Winter Problems: Avoid Seasonal Allergies | health

Sneezing, congestion, runny nose – the onset of winter is not a breath of fresh air for many. With a slight sip in the air, one might feel it’s time to enjoy a much-needed break from seasonal allergy symptoms, but as the weather gets colder, winter allergies rear their ugly head.

“Unlike fall or spring allergies, which are often a response to outdoor allergens like pollen, winter allergies are caused by the presence of substances inside our home. While these indoor allergens are present year-round, allergies can flare up In winter because you are confined to the house with the windows closed,” says Dr. Tropti Gilada, Infectious Disease Specialist, Masina Hospital, Mumbai.


Winter usually means staying indoors which leads to overexposure to indoor allergens. “During the winter, staying indoors increases exposure to dust on carpets, furniture, toys etc., pollen and insects such as mites and cockroaches, pets can carry dust and pollen on their fur. People who are prone to allergies can be the most affected and it may worsen. Conditions like asthma, seasonal rhinitis, urticaria etc.” Dr. Charu Joel Sachdeva, HOD and Consultant- Internal Medicine HCMCT Manipal Hospitals Dwarka New Delhi

Pollen from plants and air pollution also lend to this problem. Children and the elderly have mostly been locked indoors due to the Covid pandemic, so going out especially with kids who go to school will expose them to many allergens outdoors as well.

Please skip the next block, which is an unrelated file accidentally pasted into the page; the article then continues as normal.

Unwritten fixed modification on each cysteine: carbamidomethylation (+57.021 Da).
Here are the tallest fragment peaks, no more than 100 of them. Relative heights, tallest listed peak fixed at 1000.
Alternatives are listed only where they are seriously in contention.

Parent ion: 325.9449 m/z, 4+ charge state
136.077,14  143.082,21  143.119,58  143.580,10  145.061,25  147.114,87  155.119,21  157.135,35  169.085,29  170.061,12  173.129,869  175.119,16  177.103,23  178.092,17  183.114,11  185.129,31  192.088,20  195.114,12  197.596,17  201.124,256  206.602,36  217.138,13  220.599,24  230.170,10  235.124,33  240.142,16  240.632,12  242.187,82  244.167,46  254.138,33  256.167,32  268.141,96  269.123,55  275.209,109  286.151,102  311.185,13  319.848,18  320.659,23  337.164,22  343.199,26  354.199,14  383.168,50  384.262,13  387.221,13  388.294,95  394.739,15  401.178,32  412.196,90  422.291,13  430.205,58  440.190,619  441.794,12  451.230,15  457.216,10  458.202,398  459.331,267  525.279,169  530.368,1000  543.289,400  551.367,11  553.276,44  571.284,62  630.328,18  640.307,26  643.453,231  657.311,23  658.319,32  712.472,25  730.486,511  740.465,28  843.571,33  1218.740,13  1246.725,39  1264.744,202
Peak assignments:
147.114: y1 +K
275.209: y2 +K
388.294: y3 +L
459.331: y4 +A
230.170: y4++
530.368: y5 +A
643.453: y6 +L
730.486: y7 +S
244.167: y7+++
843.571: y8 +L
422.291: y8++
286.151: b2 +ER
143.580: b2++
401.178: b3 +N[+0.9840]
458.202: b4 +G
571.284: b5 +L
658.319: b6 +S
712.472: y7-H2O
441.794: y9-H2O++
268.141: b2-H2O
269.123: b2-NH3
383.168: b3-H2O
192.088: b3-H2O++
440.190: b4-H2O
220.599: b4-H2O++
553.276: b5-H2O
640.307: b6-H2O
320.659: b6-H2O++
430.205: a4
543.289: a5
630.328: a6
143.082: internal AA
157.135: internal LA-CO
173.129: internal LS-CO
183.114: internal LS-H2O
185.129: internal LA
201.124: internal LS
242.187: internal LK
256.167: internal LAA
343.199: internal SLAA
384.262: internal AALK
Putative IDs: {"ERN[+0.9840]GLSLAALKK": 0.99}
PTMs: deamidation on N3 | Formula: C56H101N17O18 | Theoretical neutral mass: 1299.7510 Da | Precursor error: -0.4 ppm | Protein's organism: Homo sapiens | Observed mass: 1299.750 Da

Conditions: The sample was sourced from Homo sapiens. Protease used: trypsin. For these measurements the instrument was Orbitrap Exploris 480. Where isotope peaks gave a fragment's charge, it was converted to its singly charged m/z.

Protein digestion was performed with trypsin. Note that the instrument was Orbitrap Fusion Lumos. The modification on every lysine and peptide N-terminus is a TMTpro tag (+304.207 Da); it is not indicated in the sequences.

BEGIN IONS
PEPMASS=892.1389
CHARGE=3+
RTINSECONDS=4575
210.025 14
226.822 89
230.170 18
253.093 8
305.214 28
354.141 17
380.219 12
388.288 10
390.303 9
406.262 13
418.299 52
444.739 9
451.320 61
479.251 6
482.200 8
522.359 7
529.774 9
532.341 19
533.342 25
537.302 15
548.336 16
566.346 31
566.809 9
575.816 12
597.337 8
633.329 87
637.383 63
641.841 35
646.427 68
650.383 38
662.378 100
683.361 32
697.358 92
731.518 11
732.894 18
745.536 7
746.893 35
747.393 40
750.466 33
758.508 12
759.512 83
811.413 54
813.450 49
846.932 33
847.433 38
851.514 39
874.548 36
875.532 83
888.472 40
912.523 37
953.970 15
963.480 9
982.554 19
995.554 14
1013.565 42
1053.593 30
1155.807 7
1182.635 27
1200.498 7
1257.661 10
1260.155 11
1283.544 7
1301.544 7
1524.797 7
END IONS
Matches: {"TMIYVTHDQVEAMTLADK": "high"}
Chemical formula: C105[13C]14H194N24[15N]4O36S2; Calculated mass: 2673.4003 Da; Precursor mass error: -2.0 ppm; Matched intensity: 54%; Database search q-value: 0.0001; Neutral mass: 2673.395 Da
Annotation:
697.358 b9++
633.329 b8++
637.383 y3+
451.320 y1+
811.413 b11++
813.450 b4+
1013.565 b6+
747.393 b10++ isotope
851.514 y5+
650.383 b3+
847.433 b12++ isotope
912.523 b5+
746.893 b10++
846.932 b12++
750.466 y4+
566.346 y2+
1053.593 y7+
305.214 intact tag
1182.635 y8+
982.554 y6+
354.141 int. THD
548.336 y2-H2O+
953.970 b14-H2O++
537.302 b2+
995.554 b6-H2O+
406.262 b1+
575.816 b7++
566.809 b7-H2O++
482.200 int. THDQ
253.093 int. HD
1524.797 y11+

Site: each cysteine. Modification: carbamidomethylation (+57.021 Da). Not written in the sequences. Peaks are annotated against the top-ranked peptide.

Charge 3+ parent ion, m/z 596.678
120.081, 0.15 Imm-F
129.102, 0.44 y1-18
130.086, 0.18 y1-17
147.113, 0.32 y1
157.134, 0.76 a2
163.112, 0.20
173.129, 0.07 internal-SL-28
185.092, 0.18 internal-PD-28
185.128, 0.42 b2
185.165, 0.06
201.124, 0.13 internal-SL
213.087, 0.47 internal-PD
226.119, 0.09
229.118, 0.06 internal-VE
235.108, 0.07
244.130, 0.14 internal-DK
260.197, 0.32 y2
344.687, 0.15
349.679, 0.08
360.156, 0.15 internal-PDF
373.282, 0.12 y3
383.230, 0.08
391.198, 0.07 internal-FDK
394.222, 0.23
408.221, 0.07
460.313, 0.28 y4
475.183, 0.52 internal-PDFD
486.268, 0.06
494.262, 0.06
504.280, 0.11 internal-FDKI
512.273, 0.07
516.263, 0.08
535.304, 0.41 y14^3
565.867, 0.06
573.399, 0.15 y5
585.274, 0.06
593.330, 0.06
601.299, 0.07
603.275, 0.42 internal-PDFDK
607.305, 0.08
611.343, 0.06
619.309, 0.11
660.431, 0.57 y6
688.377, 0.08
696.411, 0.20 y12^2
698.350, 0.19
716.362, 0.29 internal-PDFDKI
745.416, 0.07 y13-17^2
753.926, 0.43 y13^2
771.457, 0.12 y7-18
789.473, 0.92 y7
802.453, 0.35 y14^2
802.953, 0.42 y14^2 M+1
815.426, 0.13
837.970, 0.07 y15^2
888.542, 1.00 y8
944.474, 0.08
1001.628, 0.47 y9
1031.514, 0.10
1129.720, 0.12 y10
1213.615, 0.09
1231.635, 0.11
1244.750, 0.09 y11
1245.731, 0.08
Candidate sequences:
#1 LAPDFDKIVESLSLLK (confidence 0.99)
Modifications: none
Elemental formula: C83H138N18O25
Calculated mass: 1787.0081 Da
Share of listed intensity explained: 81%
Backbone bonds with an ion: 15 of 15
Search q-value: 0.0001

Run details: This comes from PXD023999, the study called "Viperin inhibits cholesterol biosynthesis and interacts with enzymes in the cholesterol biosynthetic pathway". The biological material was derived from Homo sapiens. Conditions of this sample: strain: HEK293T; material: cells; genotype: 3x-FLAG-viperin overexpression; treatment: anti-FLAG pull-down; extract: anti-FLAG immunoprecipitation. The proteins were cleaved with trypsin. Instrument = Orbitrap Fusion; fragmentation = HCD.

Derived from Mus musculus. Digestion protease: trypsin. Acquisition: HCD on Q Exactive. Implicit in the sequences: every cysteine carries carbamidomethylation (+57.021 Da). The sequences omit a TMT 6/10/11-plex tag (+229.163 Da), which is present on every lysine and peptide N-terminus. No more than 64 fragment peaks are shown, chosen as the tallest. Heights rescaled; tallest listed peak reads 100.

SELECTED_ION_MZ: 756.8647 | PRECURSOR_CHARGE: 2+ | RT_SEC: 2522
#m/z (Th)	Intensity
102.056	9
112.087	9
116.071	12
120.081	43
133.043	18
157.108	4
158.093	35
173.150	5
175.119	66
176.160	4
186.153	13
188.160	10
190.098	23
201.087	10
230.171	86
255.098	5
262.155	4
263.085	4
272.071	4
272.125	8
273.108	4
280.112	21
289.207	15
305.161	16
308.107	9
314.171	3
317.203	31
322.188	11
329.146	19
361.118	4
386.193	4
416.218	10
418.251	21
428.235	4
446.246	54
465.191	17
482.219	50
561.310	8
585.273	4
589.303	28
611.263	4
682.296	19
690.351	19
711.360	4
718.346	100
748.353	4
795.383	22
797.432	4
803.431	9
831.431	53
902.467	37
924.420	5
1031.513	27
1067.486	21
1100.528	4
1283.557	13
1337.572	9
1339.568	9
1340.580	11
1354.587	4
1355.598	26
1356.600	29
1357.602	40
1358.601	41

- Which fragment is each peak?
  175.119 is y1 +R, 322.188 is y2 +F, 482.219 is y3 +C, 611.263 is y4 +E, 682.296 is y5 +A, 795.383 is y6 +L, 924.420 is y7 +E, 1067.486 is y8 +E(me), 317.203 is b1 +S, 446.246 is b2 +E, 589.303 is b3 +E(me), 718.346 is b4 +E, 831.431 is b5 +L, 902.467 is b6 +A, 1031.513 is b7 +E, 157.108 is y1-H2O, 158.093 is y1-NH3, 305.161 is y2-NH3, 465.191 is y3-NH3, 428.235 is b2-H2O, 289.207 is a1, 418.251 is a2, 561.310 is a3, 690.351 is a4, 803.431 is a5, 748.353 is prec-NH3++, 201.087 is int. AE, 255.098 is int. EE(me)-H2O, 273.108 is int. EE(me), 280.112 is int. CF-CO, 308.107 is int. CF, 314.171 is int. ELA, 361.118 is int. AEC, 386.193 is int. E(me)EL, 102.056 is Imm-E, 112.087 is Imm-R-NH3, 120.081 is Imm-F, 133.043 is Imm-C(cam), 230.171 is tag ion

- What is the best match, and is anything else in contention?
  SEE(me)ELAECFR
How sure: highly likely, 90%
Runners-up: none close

Climate, pollen, indoor dust and mites cause a large number of allergic reactions. Dry skin during the winter can lead to hives. Dr. Sachdeva adds that people with conditions such as asthma, sinusitis and other respiratory illnesses may feel their symptoms worsen.


Symptoms are common to other allergies and can often be confused with an infection. Unlike most respiratory infections, winter allergies tend to be a problem for longer periods of time and may have a smoother course. “Common symptoms include runny/stuffy nose, itchy throat, watery eyes, cough, sore throat, slight fever, etc. Additional symptoms such as chest tightness, shortness of breath, fatigue, and wheezing may appear in severe allergic cases,” he says. Dr. Farah Engal, Director of Internal Medicine, Fortis Hiranandani Hospital, Vashi.

How do you treat them?

Nasal decongestant/nasal wash recommended to remove mucus and relieve swelling. You can opt for over-the-counter medications — antihistamines, prescription nasal steroids,” says Dr. Engal. The important thing is to know how to prevent or reduce exposure to allergens.

“When the skin becomes dry in the winter, people should use a pH-balanced moisturizing soap and body lotion and immediately after taking a shower, they should gently pat the skin with a soft towel and not rub it. Then the moisturizing body lotion should be applied to slightly damp skin to restore hydration,” says Dr. Navjot. Arora, MBBS, MD (SKIN), Consultant Dermaheal Skin and Hair Clinic.

“Immunotherapy or allergy shots is where a person is gradually exposed to higher doses of the allergen to create immunity inside the body,” Dr. Engal says.

Keeping humidity below 50 percent helps reduce dust mites. Dehumidifiers are often very useful for such individuals.

Vacuum carpets and rugs frequently. Remove the carpet from wall to wall.

“Cleaning regularly. Wet wiping is better than dusting, which causes allergens to hang in the air. If you’re the one who struggles during the winter months, have someone else in your house dust and vacuum. “If you can, leave the house while the cleaning is done,” says Dr. Gilada.

Wash your pets weekly, if possible, to remove dander and other allergens from their fur. Wash your hair after playing with pets and before bed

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